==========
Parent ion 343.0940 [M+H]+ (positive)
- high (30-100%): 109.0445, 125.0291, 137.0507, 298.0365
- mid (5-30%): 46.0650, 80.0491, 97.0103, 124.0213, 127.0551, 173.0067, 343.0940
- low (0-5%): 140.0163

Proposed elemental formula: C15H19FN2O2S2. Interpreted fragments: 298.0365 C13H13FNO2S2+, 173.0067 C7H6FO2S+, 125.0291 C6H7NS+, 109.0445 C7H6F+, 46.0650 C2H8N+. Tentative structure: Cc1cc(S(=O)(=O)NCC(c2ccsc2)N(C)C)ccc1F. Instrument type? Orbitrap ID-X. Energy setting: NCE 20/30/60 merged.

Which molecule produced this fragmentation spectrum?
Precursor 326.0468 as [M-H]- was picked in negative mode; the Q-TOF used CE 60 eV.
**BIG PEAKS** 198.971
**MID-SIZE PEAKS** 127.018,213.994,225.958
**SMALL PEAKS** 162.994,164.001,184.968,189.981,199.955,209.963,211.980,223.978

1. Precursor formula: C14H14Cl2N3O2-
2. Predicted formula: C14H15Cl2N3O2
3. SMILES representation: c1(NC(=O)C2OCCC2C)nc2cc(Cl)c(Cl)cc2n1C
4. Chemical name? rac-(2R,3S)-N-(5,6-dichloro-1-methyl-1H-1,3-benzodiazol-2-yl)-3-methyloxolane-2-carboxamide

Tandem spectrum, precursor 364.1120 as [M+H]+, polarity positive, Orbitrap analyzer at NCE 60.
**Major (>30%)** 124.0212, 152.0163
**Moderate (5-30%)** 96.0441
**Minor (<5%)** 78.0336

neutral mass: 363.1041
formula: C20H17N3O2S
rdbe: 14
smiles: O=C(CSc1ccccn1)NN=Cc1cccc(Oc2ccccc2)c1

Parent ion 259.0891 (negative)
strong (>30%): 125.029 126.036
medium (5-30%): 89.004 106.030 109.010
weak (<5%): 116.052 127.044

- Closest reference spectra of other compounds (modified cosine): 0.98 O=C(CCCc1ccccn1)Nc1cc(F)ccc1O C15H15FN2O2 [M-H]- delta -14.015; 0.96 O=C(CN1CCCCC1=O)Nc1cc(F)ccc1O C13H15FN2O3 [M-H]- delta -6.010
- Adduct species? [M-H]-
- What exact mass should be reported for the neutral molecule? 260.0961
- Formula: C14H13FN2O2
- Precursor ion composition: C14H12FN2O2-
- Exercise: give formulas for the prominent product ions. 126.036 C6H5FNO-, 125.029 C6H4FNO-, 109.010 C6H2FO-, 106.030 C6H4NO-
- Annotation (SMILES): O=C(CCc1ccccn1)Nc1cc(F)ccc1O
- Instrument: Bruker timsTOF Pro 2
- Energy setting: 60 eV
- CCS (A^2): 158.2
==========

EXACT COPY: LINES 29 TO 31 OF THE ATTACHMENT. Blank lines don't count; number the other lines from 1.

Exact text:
- What exact mass should be reported for the neutral molecule? 260.0961
- Formula: C14H13FN2O2
- Precursor ion composition: C14H12FN2O2-